Prior to shooting digital there was no adjusting white balance with film photography. My lab adjusted the color for me. But with digital I now set the white balance. I can set the white balance before or after I take the shot. That is if I’m shooting RAW files?
With RAW, I can always adjust the color in my RAW editing program later to suit my taste. And this is my preferred method of getting good white balance. For this I need two things:
1) I need to set the camera to a RAW file setting.
2) I need a color corrected monitor to view the image later.
For this reason I don’t worry so much what my white balance is set at. As I can always change it later. Color is subjective anyway. Especially with skin tones. What might be perfect white balance for my clients skin just does not look pleasing to the eye (also why I stopped doing a custom white balance in my camera with portraits). That is why I like to tweak the white balance later when I’m viewing it on the monitor.
I use a spyder to color correct my monitor. And that way what I see on my monitor matches that of what my pro lab sees on their monitor. Before I did this my prints would come back from the lab with a different color than what I saw on my monitor! Now they come back looking the same.
If I were to set my camera to shoot jpg format then I’d have to be more careful when getting the correct color. As it cannot be changed so easily later on. Shooting Raw versus Jpg has been an ongoing debate with photographers for years!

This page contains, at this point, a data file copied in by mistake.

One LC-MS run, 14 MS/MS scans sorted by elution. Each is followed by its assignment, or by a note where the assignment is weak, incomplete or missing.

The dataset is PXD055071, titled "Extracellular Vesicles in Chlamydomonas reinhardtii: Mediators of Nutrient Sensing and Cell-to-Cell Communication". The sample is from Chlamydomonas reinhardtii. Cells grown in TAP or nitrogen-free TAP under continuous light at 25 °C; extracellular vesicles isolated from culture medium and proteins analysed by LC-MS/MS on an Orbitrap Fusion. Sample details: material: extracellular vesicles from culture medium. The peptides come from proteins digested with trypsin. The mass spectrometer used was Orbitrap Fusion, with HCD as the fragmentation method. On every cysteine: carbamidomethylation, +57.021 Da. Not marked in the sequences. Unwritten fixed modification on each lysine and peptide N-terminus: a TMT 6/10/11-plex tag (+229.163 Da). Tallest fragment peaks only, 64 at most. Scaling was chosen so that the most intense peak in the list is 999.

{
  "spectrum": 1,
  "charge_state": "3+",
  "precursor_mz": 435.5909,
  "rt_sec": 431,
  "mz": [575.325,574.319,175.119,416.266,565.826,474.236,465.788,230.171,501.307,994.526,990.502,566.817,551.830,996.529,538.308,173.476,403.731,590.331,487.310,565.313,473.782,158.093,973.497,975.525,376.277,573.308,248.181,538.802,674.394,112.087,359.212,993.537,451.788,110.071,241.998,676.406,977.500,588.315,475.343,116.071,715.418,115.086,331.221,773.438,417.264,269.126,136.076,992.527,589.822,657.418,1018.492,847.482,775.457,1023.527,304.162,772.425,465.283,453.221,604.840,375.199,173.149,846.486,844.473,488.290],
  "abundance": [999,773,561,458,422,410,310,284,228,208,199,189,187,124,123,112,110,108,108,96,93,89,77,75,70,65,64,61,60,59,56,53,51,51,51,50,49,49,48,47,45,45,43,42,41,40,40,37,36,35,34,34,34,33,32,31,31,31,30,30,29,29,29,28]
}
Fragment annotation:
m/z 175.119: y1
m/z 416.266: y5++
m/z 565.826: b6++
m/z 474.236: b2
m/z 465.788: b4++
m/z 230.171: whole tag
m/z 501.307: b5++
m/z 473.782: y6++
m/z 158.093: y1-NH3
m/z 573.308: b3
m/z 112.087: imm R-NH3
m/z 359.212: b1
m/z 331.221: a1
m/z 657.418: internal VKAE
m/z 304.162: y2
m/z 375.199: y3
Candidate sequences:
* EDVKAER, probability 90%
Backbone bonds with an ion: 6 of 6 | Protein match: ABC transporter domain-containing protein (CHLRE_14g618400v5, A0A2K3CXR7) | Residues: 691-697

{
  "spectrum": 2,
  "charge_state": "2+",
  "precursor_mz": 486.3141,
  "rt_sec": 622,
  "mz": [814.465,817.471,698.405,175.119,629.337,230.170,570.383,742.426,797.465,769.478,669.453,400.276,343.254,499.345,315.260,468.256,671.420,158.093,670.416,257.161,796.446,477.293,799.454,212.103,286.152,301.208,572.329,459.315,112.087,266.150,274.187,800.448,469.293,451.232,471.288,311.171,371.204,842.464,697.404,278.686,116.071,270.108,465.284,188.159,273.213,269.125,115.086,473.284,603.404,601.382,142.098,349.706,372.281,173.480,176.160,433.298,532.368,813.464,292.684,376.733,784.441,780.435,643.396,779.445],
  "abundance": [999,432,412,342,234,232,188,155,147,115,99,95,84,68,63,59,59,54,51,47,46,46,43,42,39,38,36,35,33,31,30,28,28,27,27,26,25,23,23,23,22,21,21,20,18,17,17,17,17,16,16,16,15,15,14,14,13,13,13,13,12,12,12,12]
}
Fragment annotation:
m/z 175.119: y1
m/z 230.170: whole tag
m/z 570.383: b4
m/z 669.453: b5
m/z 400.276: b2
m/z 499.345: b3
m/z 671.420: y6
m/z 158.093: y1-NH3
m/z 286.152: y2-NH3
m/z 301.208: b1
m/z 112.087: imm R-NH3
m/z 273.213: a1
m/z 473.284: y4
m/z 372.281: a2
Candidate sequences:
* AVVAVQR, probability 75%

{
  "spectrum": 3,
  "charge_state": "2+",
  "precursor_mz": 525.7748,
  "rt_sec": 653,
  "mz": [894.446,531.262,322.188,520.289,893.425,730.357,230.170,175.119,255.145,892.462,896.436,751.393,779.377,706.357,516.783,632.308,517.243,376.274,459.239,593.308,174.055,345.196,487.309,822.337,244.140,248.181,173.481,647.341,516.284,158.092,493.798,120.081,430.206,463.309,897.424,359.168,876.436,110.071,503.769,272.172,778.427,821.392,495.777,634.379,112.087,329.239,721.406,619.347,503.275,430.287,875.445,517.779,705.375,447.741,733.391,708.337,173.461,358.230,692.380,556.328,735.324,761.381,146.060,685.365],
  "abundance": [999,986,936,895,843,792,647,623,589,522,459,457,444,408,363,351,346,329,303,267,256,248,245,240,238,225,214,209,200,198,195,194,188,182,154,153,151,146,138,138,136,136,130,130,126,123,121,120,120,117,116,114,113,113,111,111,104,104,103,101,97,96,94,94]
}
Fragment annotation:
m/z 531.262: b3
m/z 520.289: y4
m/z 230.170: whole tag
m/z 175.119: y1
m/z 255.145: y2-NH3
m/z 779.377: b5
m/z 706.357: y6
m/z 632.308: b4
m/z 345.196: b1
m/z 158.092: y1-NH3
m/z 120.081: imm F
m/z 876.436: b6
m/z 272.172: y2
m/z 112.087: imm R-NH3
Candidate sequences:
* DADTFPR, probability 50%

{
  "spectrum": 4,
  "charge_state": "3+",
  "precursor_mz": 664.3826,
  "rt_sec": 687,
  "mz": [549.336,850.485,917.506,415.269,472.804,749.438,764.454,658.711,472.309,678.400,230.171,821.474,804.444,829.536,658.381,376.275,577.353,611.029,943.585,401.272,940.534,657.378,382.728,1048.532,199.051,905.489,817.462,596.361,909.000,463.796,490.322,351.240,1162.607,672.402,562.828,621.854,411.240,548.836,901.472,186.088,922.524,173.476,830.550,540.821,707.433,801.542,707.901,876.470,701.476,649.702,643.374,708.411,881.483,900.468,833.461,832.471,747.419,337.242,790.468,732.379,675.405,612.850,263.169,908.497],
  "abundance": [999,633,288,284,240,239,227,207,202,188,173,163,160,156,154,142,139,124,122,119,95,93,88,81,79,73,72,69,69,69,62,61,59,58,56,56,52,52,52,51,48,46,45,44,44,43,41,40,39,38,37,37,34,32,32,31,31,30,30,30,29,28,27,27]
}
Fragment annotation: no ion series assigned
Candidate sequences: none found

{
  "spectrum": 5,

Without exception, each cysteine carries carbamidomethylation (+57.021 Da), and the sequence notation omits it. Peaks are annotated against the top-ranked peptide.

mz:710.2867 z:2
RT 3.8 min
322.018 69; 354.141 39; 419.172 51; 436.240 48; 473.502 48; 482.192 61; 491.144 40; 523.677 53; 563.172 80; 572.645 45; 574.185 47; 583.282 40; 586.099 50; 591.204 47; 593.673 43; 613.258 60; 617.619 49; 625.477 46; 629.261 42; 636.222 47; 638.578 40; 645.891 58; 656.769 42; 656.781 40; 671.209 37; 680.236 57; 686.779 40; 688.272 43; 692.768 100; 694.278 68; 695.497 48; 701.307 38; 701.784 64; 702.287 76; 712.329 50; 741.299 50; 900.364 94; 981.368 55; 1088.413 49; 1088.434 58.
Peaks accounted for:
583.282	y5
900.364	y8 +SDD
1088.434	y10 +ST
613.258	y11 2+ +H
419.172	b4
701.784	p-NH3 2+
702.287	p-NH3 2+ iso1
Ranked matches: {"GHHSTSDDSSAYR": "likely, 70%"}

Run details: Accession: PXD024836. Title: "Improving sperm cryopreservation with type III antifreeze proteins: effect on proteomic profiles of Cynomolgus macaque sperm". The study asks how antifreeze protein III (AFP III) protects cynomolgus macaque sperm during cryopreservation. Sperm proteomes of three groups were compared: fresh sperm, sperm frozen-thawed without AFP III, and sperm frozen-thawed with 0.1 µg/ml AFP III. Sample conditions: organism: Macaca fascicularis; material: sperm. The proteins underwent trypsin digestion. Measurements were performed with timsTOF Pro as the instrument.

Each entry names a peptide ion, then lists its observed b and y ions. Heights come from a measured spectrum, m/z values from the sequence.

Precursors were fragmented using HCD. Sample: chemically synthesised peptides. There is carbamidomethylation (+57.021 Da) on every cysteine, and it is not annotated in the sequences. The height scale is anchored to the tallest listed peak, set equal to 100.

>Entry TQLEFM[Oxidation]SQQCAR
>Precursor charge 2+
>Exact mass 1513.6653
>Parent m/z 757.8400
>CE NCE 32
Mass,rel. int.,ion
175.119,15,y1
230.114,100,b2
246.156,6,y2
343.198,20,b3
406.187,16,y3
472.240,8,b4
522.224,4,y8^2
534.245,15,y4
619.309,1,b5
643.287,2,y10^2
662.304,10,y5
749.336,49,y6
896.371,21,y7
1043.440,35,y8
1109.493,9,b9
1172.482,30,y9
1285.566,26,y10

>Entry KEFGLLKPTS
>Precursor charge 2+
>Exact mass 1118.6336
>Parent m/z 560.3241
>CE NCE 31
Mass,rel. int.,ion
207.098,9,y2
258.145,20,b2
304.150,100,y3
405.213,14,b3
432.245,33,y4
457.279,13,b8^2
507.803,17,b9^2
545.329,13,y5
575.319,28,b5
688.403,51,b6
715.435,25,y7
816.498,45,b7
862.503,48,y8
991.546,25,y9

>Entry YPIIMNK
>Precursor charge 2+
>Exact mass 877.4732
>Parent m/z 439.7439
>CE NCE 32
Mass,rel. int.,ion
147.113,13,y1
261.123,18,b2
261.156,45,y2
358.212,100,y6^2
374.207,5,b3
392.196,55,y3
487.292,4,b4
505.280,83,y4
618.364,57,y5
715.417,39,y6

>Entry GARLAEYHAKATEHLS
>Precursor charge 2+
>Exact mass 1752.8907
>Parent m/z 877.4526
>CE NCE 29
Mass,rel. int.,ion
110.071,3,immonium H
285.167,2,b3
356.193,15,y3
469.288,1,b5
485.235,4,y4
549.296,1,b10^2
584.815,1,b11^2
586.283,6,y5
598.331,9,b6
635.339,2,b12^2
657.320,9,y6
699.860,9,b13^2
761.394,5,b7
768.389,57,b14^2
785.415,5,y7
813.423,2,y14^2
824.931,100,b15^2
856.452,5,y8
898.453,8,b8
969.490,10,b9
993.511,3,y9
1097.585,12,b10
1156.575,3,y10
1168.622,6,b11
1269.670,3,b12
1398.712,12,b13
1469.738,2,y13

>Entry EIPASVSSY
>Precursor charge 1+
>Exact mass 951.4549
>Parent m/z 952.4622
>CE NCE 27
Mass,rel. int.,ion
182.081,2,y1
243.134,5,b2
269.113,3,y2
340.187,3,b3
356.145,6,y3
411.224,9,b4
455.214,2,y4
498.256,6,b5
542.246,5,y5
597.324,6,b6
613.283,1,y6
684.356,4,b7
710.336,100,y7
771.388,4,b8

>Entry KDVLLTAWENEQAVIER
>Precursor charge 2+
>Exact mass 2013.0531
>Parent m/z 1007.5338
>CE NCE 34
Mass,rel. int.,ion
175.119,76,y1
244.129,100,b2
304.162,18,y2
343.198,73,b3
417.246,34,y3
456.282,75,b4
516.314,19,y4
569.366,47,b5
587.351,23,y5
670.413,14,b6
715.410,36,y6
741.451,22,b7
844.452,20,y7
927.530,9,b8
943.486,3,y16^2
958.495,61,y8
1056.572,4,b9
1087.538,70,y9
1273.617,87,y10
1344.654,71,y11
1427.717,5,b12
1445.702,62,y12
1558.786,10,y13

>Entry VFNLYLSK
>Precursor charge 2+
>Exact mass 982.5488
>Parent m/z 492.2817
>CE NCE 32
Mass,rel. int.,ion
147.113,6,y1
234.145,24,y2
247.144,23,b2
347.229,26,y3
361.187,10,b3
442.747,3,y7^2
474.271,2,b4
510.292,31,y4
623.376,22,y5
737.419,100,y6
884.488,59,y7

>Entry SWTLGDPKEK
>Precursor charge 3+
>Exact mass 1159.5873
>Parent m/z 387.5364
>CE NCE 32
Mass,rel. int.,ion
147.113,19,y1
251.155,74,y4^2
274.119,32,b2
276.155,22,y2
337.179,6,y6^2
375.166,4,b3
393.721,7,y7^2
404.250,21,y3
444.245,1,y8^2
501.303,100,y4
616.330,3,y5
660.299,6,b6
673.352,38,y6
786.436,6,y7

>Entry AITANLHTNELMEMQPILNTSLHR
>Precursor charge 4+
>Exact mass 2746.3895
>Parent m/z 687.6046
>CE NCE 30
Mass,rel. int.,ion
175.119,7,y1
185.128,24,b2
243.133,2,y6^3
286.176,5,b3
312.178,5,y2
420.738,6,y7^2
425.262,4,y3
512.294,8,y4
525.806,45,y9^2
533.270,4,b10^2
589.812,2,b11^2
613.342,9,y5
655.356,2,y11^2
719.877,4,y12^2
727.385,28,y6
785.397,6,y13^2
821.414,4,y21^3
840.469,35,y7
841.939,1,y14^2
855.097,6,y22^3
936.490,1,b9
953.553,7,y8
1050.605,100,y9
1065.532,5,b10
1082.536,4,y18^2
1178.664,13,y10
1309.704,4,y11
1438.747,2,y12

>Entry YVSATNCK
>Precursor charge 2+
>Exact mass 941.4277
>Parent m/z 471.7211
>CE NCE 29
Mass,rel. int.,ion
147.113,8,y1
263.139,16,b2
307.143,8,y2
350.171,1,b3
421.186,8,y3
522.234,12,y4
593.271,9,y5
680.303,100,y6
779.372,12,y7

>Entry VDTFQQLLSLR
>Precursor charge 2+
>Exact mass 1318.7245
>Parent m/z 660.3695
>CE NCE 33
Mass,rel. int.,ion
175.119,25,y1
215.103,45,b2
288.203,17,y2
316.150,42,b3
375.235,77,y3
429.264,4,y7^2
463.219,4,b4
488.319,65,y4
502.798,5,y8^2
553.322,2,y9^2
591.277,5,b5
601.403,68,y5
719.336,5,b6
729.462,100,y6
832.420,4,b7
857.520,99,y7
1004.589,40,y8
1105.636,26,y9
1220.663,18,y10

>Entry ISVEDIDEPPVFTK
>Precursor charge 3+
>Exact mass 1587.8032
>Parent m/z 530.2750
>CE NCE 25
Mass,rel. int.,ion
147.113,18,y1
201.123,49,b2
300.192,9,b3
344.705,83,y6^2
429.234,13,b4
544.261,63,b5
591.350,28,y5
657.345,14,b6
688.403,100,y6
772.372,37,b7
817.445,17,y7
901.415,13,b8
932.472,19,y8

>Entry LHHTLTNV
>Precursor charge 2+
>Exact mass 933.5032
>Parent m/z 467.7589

I tend to use Auto White Balance when shooting outside. Even when shooting RAW I use this setting in my camera. As I found when the sun goes under a cloud the light temperature changes and I’m not fast enough to adjust for it at the back of my camera. This saves me time when editing the color later.
The real problem with shooting outside on sunny days is that I tend to get color casts in skin tones of the portraits I take.
Sun can bounce off green grass and create a green cast in the skin of my subjects. When in open shade I can get a blue cast from open sky. That is why I like an overcast day for doing portraits. It eliminates both the direct sun and blue sky. I get less contrast on the face as well. See the video above for more details on the subject.